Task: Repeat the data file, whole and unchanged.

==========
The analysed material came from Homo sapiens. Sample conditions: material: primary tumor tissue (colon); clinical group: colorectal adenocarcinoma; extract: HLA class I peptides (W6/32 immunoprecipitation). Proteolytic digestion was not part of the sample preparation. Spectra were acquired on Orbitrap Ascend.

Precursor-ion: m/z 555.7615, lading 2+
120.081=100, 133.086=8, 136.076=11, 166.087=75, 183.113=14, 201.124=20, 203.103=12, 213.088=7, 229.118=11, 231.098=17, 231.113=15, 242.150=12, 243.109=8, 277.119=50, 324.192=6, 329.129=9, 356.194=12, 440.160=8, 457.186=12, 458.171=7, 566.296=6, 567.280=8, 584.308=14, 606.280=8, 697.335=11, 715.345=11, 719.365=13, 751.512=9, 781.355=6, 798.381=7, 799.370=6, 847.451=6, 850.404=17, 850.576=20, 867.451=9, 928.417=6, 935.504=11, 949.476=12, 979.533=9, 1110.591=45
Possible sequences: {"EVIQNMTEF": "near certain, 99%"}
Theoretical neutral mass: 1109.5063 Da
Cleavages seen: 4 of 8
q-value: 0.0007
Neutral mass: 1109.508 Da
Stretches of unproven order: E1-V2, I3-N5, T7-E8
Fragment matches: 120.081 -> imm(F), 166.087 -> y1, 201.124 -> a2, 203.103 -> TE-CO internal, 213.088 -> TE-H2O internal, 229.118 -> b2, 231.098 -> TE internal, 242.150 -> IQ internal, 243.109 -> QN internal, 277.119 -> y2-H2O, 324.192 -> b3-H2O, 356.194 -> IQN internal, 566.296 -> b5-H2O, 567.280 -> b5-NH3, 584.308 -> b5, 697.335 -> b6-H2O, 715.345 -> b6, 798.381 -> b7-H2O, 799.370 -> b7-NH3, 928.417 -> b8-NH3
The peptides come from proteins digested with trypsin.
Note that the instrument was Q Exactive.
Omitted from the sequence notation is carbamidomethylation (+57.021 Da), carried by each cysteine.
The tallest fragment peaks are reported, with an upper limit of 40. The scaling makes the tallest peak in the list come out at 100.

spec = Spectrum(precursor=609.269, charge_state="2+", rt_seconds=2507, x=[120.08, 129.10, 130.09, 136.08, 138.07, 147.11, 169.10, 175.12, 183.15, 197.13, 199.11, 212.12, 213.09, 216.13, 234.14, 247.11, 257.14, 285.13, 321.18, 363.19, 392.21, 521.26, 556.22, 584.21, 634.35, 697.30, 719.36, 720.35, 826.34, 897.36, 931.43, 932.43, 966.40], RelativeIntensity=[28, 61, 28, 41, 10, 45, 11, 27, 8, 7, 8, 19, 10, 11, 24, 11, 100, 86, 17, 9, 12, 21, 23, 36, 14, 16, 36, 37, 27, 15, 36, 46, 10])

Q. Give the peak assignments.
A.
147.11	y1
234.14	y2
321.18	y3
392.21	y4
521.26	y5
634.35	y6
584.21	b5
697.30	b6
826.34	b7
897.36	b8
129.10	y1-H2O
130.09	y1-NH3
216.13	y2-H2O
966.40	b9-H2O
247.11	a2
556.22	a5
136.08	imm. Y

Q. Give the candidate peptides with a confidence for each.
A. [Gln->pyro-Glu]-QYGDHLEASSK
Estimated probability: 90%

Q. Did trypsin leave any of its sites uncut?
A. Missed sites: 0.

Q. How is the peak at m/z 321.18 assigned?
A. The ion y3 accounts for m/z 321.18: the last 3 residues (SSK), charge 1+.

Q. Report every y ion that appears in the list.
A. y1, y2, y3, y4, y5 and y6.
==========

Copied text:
The analysed material came from Homo sapiens. Sample conditions: material: primary tumor tissue (colon); clinical group: colorectal adenocarcinoma; extract: HLA class I peptides (W6/32 immunoprecipitation). Proteolytic digestion was not part of the sample preparation. Spectra were acquired on Orbitrap Ascend.

Precursor-ion: m/z 555.7615, lading 2+
120.081=100, 133.086=8, 136.076=11, 166.087=75, 183.113=14, 201.124=20, 203.103=12, 213.088=7, 229.118=11, 231.098=17, 231.113=15, 242.150=12, 243.109=8, 277.119=50, 324.192=6, 329.129=9, 356.194=12, 440.160=8, 457.186=12, 458.171=7, 566.296=6, 567.280=8, 584.308=14, 606.280=8, 697.335=11, 715.345=11, 719.365=13, 751.512=9, 781.355=6, 798.381=7, 799.370=6, 847.451=6, 850.404=17, 850.576=20, 867.451=9, 928.417=6, 935.504=11, 949.476=12, 979.533=9, 1110.591=45
Possible sequences: {"EVIQNMTEF": "near certain, 99%"}
Theoretical neutral mass: 1109.5063 Da
Cleavages seen: 4 of 8
q-value: 0.0007
Neutral mass: 1109.508 Da
Stretches of unproven order: E1-V2, I3-N5, T7-E8
Fragment matches: 120.081 -> imm(F), 166.087 -> y1, 201.124 -> a2, 203.103 -> TE-CO internal, 213.088 -> TE-H2O internal, 229.118 -> b2, 231.098 -> TE internal, 242.150 -> IQ internal, 243.109 -> QN internal, 277.119 -> y2-H2O, 324.192 -> b3-H2O, 356.194 -> IQN internal, 566.296 -> b5-H2O, 567.280 -> b5-NH3, 584.308 -> b5, 697.335 -> b6-H2O, 715.345 -> b6, 798.381 -> b7-H2O, 799.370 -> b7-NH3, 928.417 -> b8-NH3
The peptides come from proteins digested with trypsin.
Note that the instrument was Q Exactive.
Omitted from the sequence notation is carbamidomethylation (+57.021 Da), carried by each cysteine.
The tallest fragment peaks are reported, with an upper limit of 40. The scaling makes the tallest peak in the list come out at 100.

spec = Spectrum(precursor=609.269, charge_state="2+", rt_seconds=2507, x=[120.08, 129.10, 130.09, 136.08, 138.07, 147.11, 169.10, 175.12, 183.15, 197.13, 199.11, 212.12, 213.09, 216.13, 234.14, 247.11, 257.14, 285.13, 321.18, 363.19, 392.21, 521.26, 556.22, 584.21, 634.35, 697.30, 719.36, 720.35, 826.34, 897.36, 931.43, 932.43, 966.40], RelativeIntensity=[28, 61, 28, 41, 10, 45, 11, 27, 8, 7, 8, 19, 10, 11, 24, 11, 100, 86, 17, 9, 12, 21, 23, 36, 14, 16, 36, 37, 27, 15, 36, 46, 10])

Q. Give the peak assignments.
A.
147.11	y1
234.14	y2
321.18	y3
392.21	y4
521.26	y5
634.35	y6
584.21	b5
697.30	b6
826.34	b7
897.36	b8
129.10	y1-H2O
130.09	y1-NH3
216.13	y2-H2O
966.40	b9-H2O
247.11	a2
556.22	a5
136.08	imm. Y

Q. Give the candidate peptides with a confidence for each.
A. [Gln->pyro-Glu]-QYGDHLEASSK
Estimated probability: 90%

Q. Did trypsin leave any of its sites uncut?
A. Missed sites: 0.

Q. How is the peak at m/z 321.18 assigned?
A. The ion y3 accounts for m/z 321.18: the last 3 residues (SSK), charge 1+.

Q. Report every y ion that appears in the list.
A. y1, y2, y3, y4, y5 and y6.